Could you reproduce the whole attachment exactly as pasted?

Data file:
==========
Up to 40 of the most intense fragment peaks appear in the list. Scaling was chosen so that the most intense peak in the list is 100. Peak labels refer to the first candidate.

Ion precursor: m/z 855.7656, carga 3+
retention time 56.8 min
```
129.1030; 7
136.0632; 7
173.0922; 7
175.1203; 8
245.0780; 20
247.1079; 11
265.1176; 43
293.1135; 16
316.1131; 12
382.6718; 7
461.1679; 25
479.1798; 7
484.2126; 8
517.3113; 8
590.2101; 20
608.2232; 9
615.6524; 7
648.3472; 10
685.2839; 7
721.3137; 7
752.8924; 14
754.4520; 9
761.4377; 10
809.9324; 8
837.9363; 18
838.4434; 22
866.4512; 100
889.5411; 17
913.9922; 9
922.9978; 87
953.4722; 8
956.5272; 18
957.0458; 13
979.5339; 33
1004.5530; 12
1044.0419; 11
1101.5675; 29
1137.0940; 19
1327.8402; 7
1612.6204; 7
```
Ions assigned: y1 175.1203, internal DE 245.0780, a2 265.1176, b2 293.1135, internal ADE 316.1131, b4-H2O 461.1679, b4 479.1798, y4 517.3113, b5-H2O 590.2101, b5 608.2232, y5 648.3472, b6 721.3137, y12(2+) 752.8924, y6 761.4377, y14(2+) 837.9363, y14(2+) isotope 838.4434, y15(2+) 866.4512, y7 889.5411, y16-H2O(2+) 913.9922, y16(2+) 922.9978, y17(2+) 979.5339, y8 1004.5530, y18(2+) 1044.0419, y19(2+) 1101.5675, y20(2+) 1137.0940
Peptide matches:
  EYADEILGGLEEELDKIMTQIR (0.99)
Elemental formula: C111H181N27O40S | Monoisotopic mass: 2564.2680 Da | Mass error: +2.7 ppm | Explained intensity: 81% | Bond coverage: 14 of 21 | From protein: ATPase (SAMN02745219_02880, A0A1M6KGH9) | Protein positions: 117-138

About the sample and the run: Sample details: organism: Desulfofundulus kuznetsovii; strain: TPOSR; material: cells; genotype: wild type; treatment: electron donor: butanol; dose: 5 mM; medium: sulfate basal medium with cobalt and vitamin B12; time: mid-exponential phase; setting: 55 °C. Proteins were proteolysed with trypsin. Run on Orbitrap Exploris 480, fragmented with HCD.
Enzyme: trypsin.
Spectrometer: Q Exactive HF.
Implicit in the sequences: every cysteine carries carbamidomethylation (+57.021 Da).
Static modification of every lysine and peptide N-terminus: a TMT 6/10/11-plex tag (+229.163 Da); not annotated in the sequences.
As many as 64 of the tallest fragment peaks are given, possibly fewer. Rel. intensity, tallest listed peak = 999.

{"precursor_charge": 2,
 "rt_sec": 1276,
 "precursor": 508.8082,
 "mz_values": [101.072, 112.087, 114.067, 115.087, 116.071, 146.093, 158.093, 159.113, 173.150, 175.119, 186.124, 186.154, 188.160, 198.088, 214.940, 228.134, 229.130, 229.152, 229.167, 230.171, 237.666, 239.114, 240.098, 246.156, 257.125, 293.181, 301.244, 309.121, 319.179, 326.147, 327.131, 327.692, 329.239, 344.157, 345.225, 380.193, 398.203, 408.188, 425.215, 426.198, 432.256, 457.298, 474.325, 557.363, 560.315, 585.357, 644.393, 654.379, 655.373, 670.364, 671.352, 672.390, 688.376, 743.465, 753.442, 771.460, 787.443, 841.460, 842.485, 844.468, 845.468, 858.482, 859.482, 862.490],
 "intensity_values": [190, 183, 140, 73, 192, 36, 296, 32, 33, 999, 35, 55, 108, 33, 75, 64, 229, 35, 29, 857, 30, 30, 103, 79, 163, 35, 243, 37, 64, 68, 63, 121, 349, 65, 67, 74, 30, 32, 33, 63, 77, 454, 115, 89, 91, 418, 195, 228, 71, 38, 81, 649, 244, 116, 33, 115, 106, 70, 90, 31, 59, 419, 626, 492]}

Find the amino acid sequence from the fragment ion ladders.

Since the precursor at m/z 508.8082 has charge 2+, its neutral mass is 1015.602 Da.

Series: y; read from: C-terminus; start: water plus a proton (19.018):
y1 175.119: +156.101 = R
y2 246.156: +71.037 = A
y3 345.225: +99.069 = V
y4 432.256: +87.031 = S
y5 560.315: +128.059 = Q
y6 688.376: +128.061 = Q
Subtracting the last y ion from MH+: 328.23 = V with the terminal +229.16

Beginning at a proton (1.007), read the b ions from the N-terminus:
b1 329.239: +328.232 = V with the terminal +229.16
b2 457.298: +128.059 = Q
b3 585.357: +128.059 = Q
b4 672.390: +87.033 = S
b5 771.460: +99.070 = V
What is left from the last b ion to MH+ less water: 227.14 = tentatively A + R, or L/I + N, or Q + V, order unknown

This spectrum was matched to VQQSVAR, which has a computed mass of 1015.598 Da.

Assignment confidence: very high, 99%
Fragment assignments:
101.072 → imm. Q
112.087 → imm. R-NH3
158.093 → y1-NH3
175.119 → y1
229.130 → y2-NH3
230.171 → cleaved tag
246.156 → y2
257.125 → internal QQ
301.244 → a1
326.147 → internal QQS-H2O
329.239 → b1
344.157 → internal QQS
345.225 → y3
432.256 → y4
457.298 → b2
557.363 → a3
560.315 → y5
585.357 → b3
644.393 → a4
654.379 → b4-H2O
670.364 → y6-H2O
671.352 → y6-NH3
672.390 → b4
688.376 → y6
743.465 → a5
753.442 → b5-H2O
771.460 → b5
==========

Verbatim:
Up to 40 of the most intense fragment peaks appear in the list. Scaling was chosen so that the most intense peak in the list is 100. Peak labels refer to the first candidate.

Ion precursor: m/z 855.7656, carga 3+
retention time 56.8 min
```
129.1030; 7
136.0632; 7
173.0922; 7
175.1203; 8
245.0780; 20
247.1079; 11
265.1176; 43
293.1135; 16
316.1131; 12
382.6718; 7
461.1679; 25
479.1798; 7
484.2126; 8
517.3113; 8
590.2101; 20
608.2232; 9
615.6524; 7
648.3472; 10
685.2839; 7
721.3137; 7
752.8924; 14
754.4520; 9
761.4377; 10
809.9324; 8
837.9363; 18
838.4434; 22
866.4512; 100
889.5411; 17
913.9922; 9
922.9978; 87
953.4722; 8
956.5272; 18
957.0458; 13
979.5339; 33
1004.5530; 12
1044.0419; 11
1101.5675; 29
1137.0940; 19
1327.8402; 7
1612.6204; 7
```
Ions assigned: y1 175.1203, internal DE 245.0780, a2 265.1176, b2 293.1135, internal ADE 316.1131, b4-H2O 461.1679, b4 479.1798, y4 517.3113, b5-H2O 590.2101, b5 608.2232, y5 648.3472, b6 721.3137, y12(2+) 752.8924, y6 761.4377, y14(2+) 837.9363, y14(2+) isotope 838.4434, y15(2+) 866.4512, y7 889.5411, y16-H2O(2+) 913.9922, y16(2+) 922.9978, y17(2+) 979.5339, y8 1004.5530, y18(2+) 1044.0419, y19(2+) 1101.5675, y20(2+) 1137.0940
Peptide matches:
  EYADEILGGLEEELDKIMTQIR (0.99)
Elemental formula: C111H181N27O40S | Monoisotopic mass: 2564.2680 Da | Mass error: +2.7 ppm | Explained intensity: 81% | Bond coverage: 14 of 21 | From protein: ATPase (SAMN02745219_02880, A0A1M6KGH9) | Protein positions: 117-138

About the sample and the run: Sample details: organism: Desulfofundulus kuznetsovii; strain: TPOSR; material: cells; genotype: wild type; treatment: electron donor: butanol; dose: 5 mM; medium: sulfate basal medium with cobalt and vitamin B12; time: mid-exponential phase; setting: 55 °C. Proteins were proteolysed with trypsin. Run on Orbitrap Exploris 480, fragmented with HCD.
Enzyme: trypsin.
Spectrometer: Q Exactive HF.
Implicit in the sequences: every cysteine carries carbamidomethylation (+57.021 Da).
Static modification of every lysine and peptide N-terminus: a TMT 6/10/11-plex tag (+229.163 Da); not annotated in the sequences.
As many as 64 of the tallest fragment peaks are given, possibly fewer. Rel. intensity, tallest listed peak = 999.

{"precursor_charge": 2,
 "rt_sec": 1276,
 "precursor": 508.8082,
 "mz_values": [101.072, 112.087, 114.067, 115.087, 116.071, 146.093, 158.093, 159.113, 173.150, 175.119, 186.124, 186.154, 188.160, 198.088, 214.940, 228.134, 229.130, 229.152, 229.167, 230.171, 237.666, 239.114, 240.098, 246.156, 257.125, 293.181, 301.244, 309.121, 319.179, 326.147, 327.131, 327.692, 329.239, 344.157, 345.225, 380.193, 398.203, 408.188, 425.215, 426.198, 432.256, 457.298, 474.325, 557.363, 560.315, 585.357, 644.393, 654.379, 655.373, 670.364, 671.352, 672.390, 688.376, 743.465, 753.442, 771.460, 787.443, 841.460, 842.485, 844.468, 845.468, 858.482, 859.482, 862.490],
 "intensity_values": [190, 183, 140, 73, 192, 36, 296, 32, 33, 999, 35, 55, 108, 33, 75, 64, 229, 35, 29, 857, 30, 30, 103, 79, 163, 35, 243, 37, 64, 68, 63, 121, 349, 65, 67, 74, 30, 32, 33, 63, 77, 454, 115, 89, 91, 418, 195, 228, 71, 38, 81, 649, 244, 116, 33, 115, 106, 70, 90, 31, 59, 419, 626, 492]}

Find the amino acid sequence from the fragment ion ladders.

Since the precursor at m/z 508.8082 has charge 2+, its neutral mass is 1015.602 Da.

Series: y; read from: C-terminus; start: water plus a proton (19.018):
y1 175.119: +156.101 = R
y2 246.156: +71.037 = A
y3 345.225: +99.069 = V
y4 432.256: +87.031 = S
y5 560.315: +128.059 = Q
y6 688.376: +128.061 = Q
Subtracting the last y ion from MH+: 328.23 = V with the terminal +229.16

Beginning at a proton (1.007), read the b ions from the N-terminus:
b1 329.239: +328.232 = V with the terminal +229.16
b2 457.298: +128.059 = Q
b3 585.357: +128.059 = Q
b4 672.390: +87.033 = S
b5 771.460: +99.070 = V
What is left from the last b ion to MH+ less water: 227.14 = tentatively A + R, or L/I + N, or Q + V, order unknown

This spectrum was matched to VQQSVAR, which has a computed mass of 1015.598 Da.

Assignment confidence: very high, 99%
Fragment assignments:
101.072 → imm. Q
112.087 → imm. R-NH3
158.093 → y1-NH3
175.119 → y1
229.130 → y2-NH3
230.171 → cleaved tag
246.156 → y2
257.125 → internal QQ
301.244 → a1
326.147 → internal QQS-H2O
329.239 → b1
344.157 → internal QQS
345.225 → y3
432.256 → y4
457.298 → b2
557.363 → a3
560.315 → y5
585.357 → b3
644.393 → a4
654.379 → b4-H2O
670.364 → y6-H2O
671.352 → y6-NH3
672.390 → b4
688.376 → y6
743.465 → a5
753.442 → b5-H2O
771.460 → b5